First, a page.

5 Low-Budget Films of the 2010s That Everyone Needs to See

In the movie world, big budgets don’t necessarily translate to remarkable films. In 2010s, multimillion dollar films like Transformers and Batman vs. Superman have lured audiences because of their stunning visuals but failed to hold their attention until the very end. On the other hand, there have been many low-budget movies that had to deal with some limitations and had to focus and solely rely on good acting and a compelling plot instead.

The biggest drawback that low-budget movie has is that it has to depend on word of mouth to heighten its popularity, an example of which were Blair Witch Project and Paranormal Activity films. But not every small-scale films are that lucky, there are a number of movies that often are ignored by mainstream audiences. So if you happen to be on a hunt for exceptional films that deliver true art and emotions, then you have come at the right place.

Here are ExploreTalent’s picks for best low-budget movies that you need to see:

1. Another Earth (2011)

Budget: $150,000


Poignant and thoughtful, these are the two words that describe the sci-fi film Another Earth best. There has actually been a trend of low-budget science-fiction nowadays, and most of them have been warmly received by critics. Another Earth is definitely on top of that list.

When Earth’s twin sister appears in the sky, it becomes a dream come true for scientists everywhere. But for aspiring astronomer Rhoda, that day is a nightmare as the young student drunkenly crashes her car and kills a man’s wife and child in the accident. Years later, she develops a relationship with the man, who is completely clueless about who she is and how she manages to drastically change his life.

2. It Follows (2015)

Budget: $2 million


As mentioned, horror movies have a way of becoming hits even if they happen to be made on a limited budget. All it really takes is a good story line and just the right amount of scares to do so. The 2015 film It Follows was a hit as it had sexual activity as the highlight. That’s right, each time a character has a sexual encounter, a supernatural entity pursues them.

The movie basically alludes themes of rape and the consequences of unprotected sex, something not many films under the horror genre normally represent. So with suspenseful sequences, notable character development, and a nostalgic ’80s throwback, It Follows is definitely a film worth watching.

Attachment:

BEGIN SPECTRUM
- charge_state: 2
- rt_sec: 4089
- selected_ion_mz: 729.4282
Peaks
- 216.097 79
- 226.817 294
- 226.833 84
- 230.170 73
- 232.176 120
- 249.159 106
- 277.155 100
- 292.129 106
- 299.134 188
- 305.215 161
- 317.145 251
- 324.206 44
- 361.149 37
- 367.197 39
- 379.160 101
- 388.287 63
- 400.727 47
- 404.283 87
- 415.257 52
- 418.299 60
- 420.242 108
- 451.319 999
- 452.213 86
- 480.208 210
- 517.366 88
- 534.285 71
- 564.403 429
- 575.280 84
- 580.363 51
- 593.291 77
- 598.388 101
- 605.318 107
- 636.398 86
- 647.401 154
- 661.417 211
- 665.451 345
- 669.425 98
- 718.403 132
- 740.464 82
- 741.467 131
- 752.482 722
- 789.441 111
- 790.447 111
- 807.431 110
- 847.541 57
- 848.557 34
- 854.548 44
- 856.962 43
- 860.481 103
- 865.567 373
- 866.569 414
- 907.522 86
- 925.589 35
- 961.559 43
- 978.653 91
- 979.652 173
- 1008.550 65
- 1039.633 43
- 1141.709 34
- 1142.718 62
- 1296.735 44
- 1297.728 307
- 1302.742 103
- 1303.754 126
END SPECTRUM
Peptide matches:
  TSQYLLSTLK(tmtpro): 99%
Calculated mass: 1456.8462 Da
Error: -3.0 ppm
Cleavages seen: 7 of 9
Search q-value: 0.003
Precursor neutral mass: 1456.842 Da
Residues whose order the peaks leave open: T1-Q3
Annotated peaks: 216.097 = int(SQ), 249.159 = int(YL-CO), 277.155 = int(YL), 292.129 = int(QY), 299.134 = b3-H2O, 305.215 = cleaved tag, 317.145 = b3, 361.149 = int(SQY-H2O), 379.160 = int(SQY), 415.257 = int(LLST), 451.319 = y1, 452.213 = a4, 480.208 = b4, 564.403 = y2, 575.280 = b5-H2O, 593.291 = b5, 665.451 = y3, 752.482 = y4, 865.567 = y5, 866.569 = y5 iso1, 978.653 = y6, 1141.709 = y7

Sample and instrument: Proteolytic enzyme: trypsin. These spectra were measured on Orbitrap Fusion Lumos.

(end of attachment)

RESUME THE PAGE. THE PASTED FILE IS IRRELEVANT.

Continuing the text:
3. Submarine (2011)

Budget: $1.5 million


Fans of the band Arctic Monkeys know that frontman Alex Turner penned the heartwarming soundtrack for Submarine. Maybe he did it because he bore a resemblance with the main actor Craig Roberts or maybe because he was moved by how wonderful the movie was. No matter what Turner’s inspiration behind it was, no one can deny that Submarine is one of the best coming-of-age movies out there.

The story follows Oliver Tate (Roberts) and his struggle with school, a pyromaniac girlfriend, and his parents failing marriage. It truly captures the roller-coaster of emotions and growing pains that everyone had gone through as a teenager.

4. Buried (2010)

Budget: $3 million


It is no surprise that putting an actor in a coffin won’t require a budget of more than $10 million. The real challenge here is making the most of that limited surroundings, and director Rodrigo Cortes seemed to have succeeded in combining the elements and created the suffocating (in a literal sense) movie Buried. While the movie might not be for those who suffer claustrophobia, it is a perfect thriller for individuals who like being kept at the edge of their seat.

Buried stars Ryan Reynolds as Paul Conroy who wakes up in a coffin with only a lighter, mobile phone, and flashlight to help him. Conroy knows he has limited time, so he’s going to have to act quickly in order to survive. The movie slowly gives audiences the answers as to why he was buried in the first place, and it utilizes strategic camera angles to transform the film into something that can pass in Alfred Hitchcock‘s standards.

5. Short Term 12 (2013)

Budget: less than $1 million


Brie Larson has been delivering jaw-dropping performances prior to her award-winning role in the movie Room, but her acting skills in Short Term 12 is something that cannot be simply overlooked.

Larson plays Grace, a supervisor in a home for troubled teenagers. As she struggles with her own domestic problems, Grace also finds herself entangled in the lives of these at-risk youth. The movie provides a raw look into the issues that the young generation face today, and critics pointed out that the raw emotion exhibited by the main actors shed light even more light to these problems.

Short Term 12 is not just a good low-budget movie, it also happens to be one of the best films of 2010s.